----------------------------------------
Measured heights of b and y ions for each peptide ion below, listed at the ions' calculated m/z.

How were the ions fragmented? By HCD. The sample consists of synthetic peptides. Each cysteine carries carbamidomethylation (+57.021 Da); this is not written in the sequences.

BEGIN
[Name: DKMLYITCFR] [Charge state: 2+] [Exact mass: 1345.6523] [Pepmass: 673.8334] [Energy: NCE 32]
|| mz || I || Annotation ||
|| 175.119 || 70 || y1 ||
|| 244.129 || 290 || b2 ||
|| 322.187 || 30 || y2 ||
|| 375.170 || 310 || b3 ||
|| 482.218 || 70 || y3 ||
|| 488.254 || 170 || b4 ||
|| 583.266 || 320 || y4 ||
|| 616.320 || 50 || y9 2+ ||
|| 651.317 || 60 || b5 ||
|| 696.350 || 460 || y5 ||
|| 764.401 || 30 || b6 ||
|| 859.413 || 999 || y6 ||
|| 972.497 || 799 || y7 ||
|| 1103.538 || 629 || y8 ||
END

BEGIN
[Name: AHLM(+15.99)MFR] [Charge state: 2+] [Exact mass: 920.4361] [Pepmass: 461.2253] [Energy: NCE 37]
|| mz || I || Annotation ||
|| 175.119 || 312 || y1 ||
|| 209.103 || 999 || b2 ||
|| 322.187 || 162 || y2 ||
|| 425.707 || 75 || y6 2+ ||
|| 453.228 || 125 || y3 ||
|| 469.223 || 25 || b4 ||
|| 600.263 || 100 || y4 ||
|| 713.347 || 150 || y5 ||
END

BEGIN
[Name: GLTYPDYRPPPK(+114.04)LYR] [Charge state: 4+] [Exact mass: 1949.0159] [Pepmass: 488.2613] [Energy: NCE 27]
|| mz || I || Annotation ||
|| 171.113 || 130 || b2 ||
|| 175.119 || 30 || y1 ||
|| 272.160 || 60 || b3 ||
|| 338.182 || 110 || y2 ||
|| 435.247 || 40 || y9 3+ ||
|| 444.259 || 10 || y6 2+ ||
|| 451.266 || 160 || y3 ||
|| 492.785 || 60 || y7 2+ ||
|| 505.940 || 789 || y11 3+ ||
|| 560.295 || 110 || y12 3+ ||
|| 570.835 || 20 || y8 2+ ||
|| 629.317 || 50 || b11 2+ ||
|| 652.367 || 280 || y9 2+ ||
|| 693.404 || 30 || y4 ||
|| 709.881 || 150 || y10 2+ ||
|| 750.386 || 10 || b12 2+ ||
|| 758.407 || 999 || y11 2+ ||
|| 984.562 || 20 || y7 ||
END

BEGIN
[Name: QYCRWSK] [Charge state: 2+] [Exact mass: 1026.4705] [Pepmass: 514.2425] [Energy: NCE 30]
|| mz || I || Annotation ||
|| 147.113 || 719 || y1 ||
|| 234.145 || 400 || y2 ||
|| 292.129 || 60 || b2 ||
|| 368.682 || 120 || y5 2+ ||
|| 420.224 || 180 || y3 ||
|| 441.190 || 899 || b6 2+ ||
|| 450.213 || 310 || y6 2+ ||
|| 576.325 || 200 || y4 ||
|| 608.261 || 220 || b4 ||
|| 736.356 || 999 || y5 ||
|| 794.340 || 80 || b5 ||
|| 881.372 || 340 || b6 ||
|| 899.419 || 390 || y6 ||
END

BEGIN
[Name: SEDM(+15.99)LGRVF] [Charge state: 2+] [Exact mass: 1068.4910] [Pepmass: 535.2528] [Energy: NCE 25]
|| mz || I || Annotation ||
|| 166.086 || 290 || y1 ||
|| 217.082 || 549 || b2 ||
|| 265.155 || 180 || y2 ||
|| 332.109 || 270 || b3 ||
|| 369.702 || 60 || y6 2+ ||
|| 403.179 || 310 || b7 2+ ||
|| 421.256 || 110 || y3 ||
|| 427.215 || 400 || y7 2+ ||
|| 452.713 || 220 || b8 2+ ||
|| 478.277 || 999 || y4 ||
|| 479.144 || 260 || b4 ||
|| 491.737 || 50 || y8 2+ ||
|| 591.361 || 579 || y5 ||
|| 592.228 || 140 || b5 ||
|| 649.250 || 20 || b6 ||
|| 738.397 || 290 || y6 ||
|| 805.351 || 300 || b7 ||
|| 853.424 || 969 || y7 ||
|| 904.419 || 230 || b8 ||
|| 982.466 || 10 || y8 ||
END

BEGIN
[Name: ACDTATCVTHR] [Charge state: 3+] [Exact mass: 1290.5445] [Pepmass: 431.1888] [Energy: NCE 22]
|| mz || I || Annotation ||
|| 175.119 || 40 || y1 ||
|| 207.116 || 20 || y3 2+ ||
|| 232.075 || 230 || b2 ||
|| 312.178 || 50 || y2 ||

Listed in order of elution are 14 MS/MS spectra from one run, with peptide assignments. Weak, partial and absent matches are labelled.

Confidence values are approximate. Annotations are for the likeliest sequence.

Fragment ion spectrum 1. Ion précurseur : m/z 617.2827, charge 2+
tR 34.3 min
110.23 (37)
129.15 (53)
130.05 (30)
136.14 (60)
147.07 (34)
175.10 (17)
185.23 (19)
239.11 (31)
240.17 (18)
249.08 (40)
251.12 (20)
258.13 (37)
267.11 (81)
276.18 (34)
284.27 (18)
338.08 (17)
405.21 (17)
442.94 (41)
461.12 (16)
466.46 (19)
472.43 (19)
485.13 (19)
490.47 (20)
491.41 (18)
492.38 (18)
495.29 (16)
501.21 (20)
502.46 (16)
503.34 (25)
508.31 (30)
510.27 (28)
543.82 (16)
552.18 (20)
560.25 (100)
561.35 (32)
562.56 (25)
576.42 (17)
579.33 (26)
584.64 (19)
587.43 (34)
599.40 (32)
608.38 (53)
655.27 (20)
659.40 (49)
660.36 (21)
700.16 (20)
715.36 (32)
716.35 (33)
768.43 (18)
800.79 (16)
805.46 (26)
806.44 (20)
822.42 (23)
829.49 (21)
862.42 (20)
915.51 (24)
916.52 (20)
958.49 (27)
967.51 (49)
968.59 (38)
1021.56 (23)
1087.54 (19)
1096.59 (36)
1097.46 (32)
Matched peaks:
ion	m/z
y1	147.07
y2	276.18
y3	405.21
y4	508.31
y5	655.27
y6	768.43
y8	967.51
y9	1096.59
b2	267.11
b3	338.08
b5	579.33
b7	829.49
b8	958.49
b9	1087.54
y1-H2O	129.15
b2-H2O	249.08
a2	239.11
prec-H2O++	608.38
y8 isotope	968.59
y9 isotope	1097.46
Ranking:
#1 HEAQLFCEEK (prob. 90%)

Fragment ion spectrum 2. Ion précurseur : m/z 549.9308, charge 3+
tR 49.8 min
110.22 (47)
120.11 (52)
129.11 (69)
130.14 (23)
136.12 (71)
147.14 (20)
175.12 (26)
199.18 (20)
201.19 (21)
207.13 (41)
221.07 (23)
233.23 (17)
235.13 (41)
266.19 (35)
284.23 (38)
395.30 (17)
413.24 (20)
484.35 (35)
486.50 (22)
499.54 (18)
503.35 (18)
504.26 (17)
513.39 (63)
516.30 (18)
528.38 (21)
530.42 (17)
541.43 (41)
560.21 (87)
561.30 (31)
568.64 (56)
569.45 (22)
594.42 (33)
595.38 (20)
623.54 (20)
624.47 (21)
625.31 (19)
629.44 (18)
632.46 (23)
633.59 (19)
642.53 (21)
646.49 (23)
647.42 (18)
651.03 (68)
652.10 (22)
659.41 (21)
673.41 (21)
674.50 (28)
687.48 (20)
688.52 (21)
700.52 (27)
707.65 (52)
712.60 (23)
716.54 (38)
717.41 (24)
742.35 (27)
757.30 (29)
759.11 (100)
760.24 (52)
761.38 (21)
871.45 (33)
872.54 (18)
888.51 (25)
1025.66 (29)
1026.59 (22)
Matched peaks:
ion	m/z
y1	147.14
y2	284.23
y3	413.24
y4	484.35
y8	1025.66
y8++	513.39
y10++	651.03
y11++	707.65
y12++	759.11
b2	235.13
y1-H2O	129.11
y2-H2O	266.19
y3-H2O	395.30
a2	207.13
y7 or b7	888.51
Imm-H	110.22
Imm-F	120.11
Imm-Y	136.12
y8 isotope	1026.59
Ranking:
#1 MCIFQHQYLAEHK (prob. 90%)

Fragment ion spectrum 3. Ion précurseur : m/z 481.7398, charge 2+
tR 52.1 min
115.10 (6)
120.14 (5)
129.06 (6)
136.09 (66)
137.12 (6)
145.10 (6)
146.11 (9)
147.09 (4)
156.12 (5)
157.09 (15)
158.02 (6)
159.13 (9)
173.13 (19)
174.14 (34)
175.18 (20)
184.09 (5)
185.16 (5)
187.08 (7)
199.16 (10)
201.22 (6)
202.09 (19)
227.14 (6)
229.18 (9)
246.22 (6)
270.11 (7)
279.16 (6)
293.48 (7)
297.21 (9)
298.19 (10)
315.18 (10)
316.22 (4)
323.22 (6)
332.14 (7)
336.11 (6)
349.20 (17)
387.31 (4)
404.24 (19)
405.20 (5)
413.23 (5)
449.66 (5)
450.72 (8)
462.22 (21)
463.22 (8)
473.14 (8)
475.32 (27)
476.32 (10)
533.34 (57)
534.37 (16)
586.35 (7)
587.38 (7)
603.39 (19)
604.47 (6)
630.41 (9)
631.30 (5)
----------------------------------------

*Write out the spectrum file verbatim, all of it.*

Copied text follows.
Measured heights of b and y ions for each peptide ion below, listed at the ions' calculated m/z.

How were the ions fragmented? By HCD. The sample consists of synthetic peptides. Each cysteine carries carbamidomethylation (+57.021 Da); this is not written in the sequences.

BEGIN
[Name: DKMLYITCFR] [Charge state: 2+] [Exact mass: 1345.6523] [Pepmass: 673.8334] [Energy: NCE 32]
|| mz || I || Annotation ||
|| 175.119 || 70 || y1 ||
|| 244.129 || 290 || b2 ||
|| 322.187 || 30 || y2 ||
|| 375.170 || 310 || b3 ||
|| 482.218 || 70 || y3 ||
|| 488.254 || 170 || b4 ||
|| 583.266 || 320 || y4 ||
|| 616.320 || 50 || y9 2+ ||
|| 651.317 || 60 || b5 ||
|| 696.350 || 460 || y5 ||
|| 764.401 || 30 || b6 ||
|| 859.413 || 999 || y6 ||
|| 972.497 || 799 || y7 ||
|| 1103.538 || 629 || y8 ||
END

BEGIN
[Name: AHLM(+15.99)MFR] [Charge state: 2+] [Exact mass: 920.4361] [Pepmass: 461.2253] [Energy: NCE 37]
|| mz || I || Annotation ||
|| 175.119 || 312 || y1 ||
|| 209.103 || 999 || b2 ||
|| 322.187 || 162 || y2 ||
|| 425.707 || 75 || y6 2+ ||
|| 453.228 || 125 || y3 ||
|| 469.223 || 25 || b4 ||
|| 600.263 || 100 || y4 ||
|| 713.347 || 150 || y5 ||
END

BEGIN
[Name: GLTYPDYRPPPK(+114.04)LYR] [Charge state: 4+] [Exact mass: 1949.0159] [Pepmass: 488.2613] [Energy: NCE 27]
|| mz || I || Annotation ||
|| 171.113 || 130 || b2 ||
|| 175.119 || 30 || y1 ||
|| 272.160 || 60 || b3 ||
|| 338.182 || 110 || y2 ||
|| 435.247 || 40 || y9 3+ ||
|| 444.259 || 10 || y6 2+ ||
|| 451.266 || 160 || y3 ||
|| 492.785 || 60 || y7 2+ ||
|| 505.940 || 789 || y11 3+ ||
|| 560.295 || 110 || y12 3+ ||
|| 570.835 || 20 || y8 2+ ||
|| 629.317 || 50 || b11 2+ ||
|| 652.367 || 280 || y9 2+ ||
|| 693.404 || 30 || y4 ||
|| 709.881 || 150 || y10 2+ ||
|| 750.386 || 10 || b12 2+ ||
|| 758.407 || 999 || y11 2+ ||
|| 984.562 || 20 || y7 ||
END

BEGIN
[Name: QYCRWSK] [Charge state: 2+] [Exact mass: 1026.4705] [Pepmass: 514.2425] [Energy: NCE 30]
|| mz || I || Annotation ||
|| 147.113 || 719 || y1 ||
|| 234.145 || 400 || y2 ||
|| 292.129 || 60 || b2 ||
|| 368.682 || 120 || y5 2+ ||
|| 420.224 || 180 || y3 ||
|| 441.190 || 899 || b6 2+ ||
|| 450.213 || 310 || y6 2+ ||
|| 576.325 || 200 || y4 ||
|| 608.261 || 220 || b4 ||
|| 736.356 || 999 || y5 ||
|| 794.340 || 80 || b5 ||
|| 881.372 || 340 || b6 ||
|| 899.419 || 390 || y6 ||
END

BEGIN
[Name: SEDM(+15.99)LGRVF] [Charge state: 2+] [Exact mass: 1068.4910] [Pepmass: 535.2528] [Energy: NCE 25]
|| mz || I || Annotation ||
|| 166.086 || 290 || y1 ||
|| 217.082 || 549 || b2 ||
|| 265.155 || 180 || y2 ||
|| 332.109 || 270 || b3 ||
|| 369.702 || 60 || y6 2+ ||
|| 403.179 || 310 || b7 2+ ||
|| 421.256 || 110 || y3 ||
|| 427.215 || 400 || y7 2+ ||
|| 452.713 || 220 || b8 2+ ||
|| 478.277 || 999 || y4 ||
|| 479.144 || 260 || b4 ||
|| 491.737 || 50 || y8 2+ ||
|| 591.361 || 579 || y5 ||
|| 592.228 || 140 || b5 ||
|| 649.250 || 20 || b6 ||
|| 738.397 || 290 || y6 ||
|| 805.351 || 300 || b7 ||
|| 853.424 || 969 || y7 ||
|| 904.419 || 230 || b8 ||
|| 982.466 || 10 || y8 ||
END

BEGIN
[Name: ACDTATCVTHR] [Charge state: 3+] [Exact mass: 1290.5445] [Pepmass: 431.1888] [Energy: NCE 22]
|| mz || I || Annotation ||
|| 175.119 || 40 || y1 ||
|| 207.116 || 20 || y3 2+ ||
|| 232.075 || 230 || b2 ||
|| 312.178 || 50 || y2 ||

Listed in order of elution are 14 MS/MS spectra from one run, with peptide assignments. Weak, partial and absent matches are labelled.

Confidence values are approximate. Annotations are for the likeliest sequence.

Fragment ion spectrum 1. Ion précurseur : m/z 617.2827, charge 2+
tR 34.3 min
110.23 (37)
129.15 (53)
130.05 (30)
136.14 (60)
147.07 (34)
175.10 (17)
185.23 (19)
239.11 (31)
240.17 (18)
249.08 (40)
251.12 (20)
258.13 (37)
267.11 (81)
276.18 (34)
284.27 (18)
338.08 (17)
405.21 (17)
442.94 (41)
461.12 (16)
466.46 (19)
472.43 (19)
485.13 (19)
490.47 (20)
491.41 (18)
492.38 (18)
495.29 (16)
501.21 (20)
502.46 (16)
503.34 (25)
508.31 (30)
510.27 (28)
543.82 (16)
552.18 (20)
560.25 (100)
561.35 (32)
562.56 (25)
576.42 (17)
579.33 (26)
584.64 (19)
587.43 (34)
599.40 (32)
608.38 (53)
655.27 (20)
659.40 (49)
660.36 (21)
700.16 (20)
715.36 (32)
716.35 (33)
768.43 (18)
800.79 (16)
805.46 (26)
806.44 (20)
822.42 (23)
829.49 (21)
862.42 (20)
915.51 (24)
916.52 (20)
958.49 (27)
967.51 (49)
968.59 (38)
1021.56 (23)
1087.54 (19)
1096.59 (36)
1097.46 (32)
Matched peaks:
ion	m/z
y1	147.07
y2	276.18
y3	405.21
y4	508.31
y5	655.27
y6	768.43
y8	967.51
y9	1096.59
b2	267.11
b3	338.08
b5	579.33
b7	829.49
b8	958.49
b9	1087.54
y1-H2O	129.15
b2-H2O	249.08
a2	239.11
prec-H2O++	608.38
y8 isotope	968.59
y9 isotope	1097.46
Ranking:
#1 HEAQLFCEEK (prob. 90%)

Fragment ion spectrum 2. Ion précurseur : m/z 549.9308, charge 3+
tR 49.8 min
110.22 (47)
120.11 (52)
129.11 (69)
130.14 (23)
136.12 (71)
147.14 (20)
175.12 (26)
199.18 (20)
201.19 (21)
207.13 (41)
221.07 (23)
233.23 (17)
235.13 (41)
266.19 (35)
284.23 (38)
395.30 (17)
413.24 (20)
484.35 (35)
486.50 (22)
499.54 (18)
503.35 (18)
504.26 (17)
513.39 (63)
516.30 (18)
528.38 (21)
530.42 (17)
541.43 (41)
560.21 (87)
561.30 (31)
568.64 (56)
569.45 (22)
594.42 (33)
595.38 (20)
623.54 (20)
624.47 (21)
625.31 (19)
629.44 (18)
632.46 (23)
633.59 (19)
642.53 (21)
646.49 (23)
647.42 (18)
651.03 (68)
652.10 (22)
659.41 (21)
673.41 (21)
674.50 (28)
687.48 (20)
688.52 (21)
700.52 (27)
707.65 (52)
712.60 (23)
716.54 (38)
717.41 (24)
742.35 (27)
757.30 (29)
759.11 (100)
760.24 (52)
761.38 (21)
871.45 (33)
872.54 (18)
888.51 (25)
1025.66 (29)
1026.59 (22)
Matched peaks:
ion	m/z
y1	147.14
y2	284.23
y3	413.24
y4	484.35
y8	1025.66
y8++	513.39
y10++	651.03
y11++	707.65
y12++	759.11
b2	235.13
y1-H2O	129.11
y2-H2O	266.19
y3-H2O	395.30
a2	207.13
y7 or b7	888.51
Imm-H	110.22
Imm-F	120.11
Imm-Y	136.12
y8 isotope	1026.59
Ranking:
#1 MCIFQHQYLAEHK (prob. 90%)

Fragment ion spectrum 3. Ion précurseur : m/z 481.7398, charge 2+
tR 52.1 min
115.10 (6)
120.14 (5)
129.06 (6)
136.09 (66)
137.12 (6)
145.10 (6)
146.11 (9)
147.09 (4)
156.12 (5)
157.09 (15)
158.02 (6)
159.13 (9)
173.13 (19)
174.14 (34)
175.18 (20)
184.09 (5)
185.16 (5)
187.08 (7)
199.16 (10)
201.22 (6)
202.09 (19)
227.14 (6)
229.18 (9)
246.22 (6)
270.11 (7)
279.16 (6)
293.48 (7)
297.21 (9)
298.19 (10)
315.18 (10)
316.22 (4)
323.22 (6)
332.14 (7)
336.11 (6)
349.20 (17)
387.31 (4)
404.24 (19)
405.20 (5)
413.23 (5)
449.66 (5)
450.72 (8)
462.22 (21)
463.22 (8)
473.14 (8)
475.32 (27)
476.32 (10)
533.34 (57)
534.37 (16)
586.35 (7)
587.38 (7)
603.39 (19)
604.47 (6)
630.41 (9)
631.30 (5)